Helicopter crashes near Trail

Fire District #4 had a very busy weekend on Oct. 6-7, and what could have been disastrous ended with relatively little destruction of property.

According to Chief Bob Miller, a fire broke out just to the north of Shady Cove on the bluff above the Rogue River in the early afternoon of Oct. 7. That fire eventually burned a total of about five acres, but while they were battling the flames, another fire broke out at Stewart State Park in a brush pile adjacent to Highway 62. The second fire quickly spread to surrounding blackberry vines and grasses in the park. With two blazes going at the same time, the District was stretched to capacity. Captain Miller called for help from Oregon Department of Forestry (ODF) in Medford who sent a helicopter with a bucket.

Just as the second call came in, volunteers from the Fire District #4 substation below the dam were already on the way to the fire in Shady Cove so they quickly reversed course to Stewart State Park. There they worked with the ODF crew and the ODF helicopter to keep the fire from spreading. A second helicopter arrived and together they dowsed the blaze while ODF and Fire District #4 mopped up.

Meanwhile, the Shady Cove fire was spreading though the dry grasses, heading toward some four or five homes in the immediate area. When the crews finally got that blaze extinguished, the second of the two helicopters was heading back to its base in Grants Pass when it experienced engine failure. The pilot looked for the best place to land and feathered the rotor to come down as softly as possible. But the steep terrain prevented him from finding a suitable landing area, so the helicopter came down and rolled to its side. The pilot was banged up but otherwise unhurt. Getting to the location, somewhere between Rogue River Drive and Beagle Road, was difficult because there were no roads. So rescue crews hiked in where they met the transport helicopter who took the pilot to Medford.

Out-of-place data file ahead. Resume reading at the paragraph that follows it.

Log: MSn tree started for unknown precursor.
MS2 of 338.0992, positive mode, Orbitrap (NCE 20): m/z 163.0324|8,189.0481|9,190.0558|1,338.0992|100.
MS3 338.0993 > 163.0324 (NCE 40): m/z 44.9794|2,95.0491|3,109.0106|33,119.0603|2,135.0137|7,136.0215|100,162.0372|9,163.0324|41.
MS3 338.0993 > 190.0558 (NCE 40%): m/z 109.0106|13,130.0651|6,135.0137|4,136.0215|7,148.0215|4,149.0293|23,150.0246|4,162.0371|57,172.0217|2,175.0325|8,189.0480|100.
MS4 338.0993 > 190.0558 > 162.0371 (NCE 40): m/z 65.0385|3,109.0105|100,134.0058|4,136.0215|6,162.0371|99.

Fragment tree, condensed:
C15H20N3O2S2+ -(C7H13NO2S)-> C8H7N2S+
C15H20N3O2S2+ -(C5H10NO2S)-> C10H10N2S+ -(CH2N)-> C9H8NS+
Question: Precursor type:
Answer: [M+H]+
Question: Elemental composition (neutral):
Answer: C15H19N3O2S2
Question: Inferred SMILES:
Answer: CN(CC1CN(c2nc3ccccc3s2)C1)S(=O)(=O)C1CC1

The three incidents could have been much worse, given the dry state of the countryside. The Stewart State Park incident could have been prevented by checking that ashes taken from a fire were dead out. Had winds been blowing the Shady Cove fire too, could have been more serious, even threatening homes. Had the helicopter crash cause a fire, it would have been fought by ground crews and helicopters because of the lack of roads in the area.

Fire District #4 crews were already tired from a rescue operation the day before at the extreme northern portion of Jackson County. There a deer hunter fell, breaking a leg and having to be airlifted to medical attention.

The community owes a debt of gratitude to crews from Fire District #4 and also to ODF, Fire District #3 the Prospect Fire District that helped with the Stewart State Park incident.

There is no doubt that the woods are in an extreme situation. The cooler temperatures are a plus and rain will help, but at this moment, they are close to explosive. Be careful no matter what your use of the forest. The grasslands in the valley are also on the unstable side too, and caution must be used when any flame is around ignitable materials.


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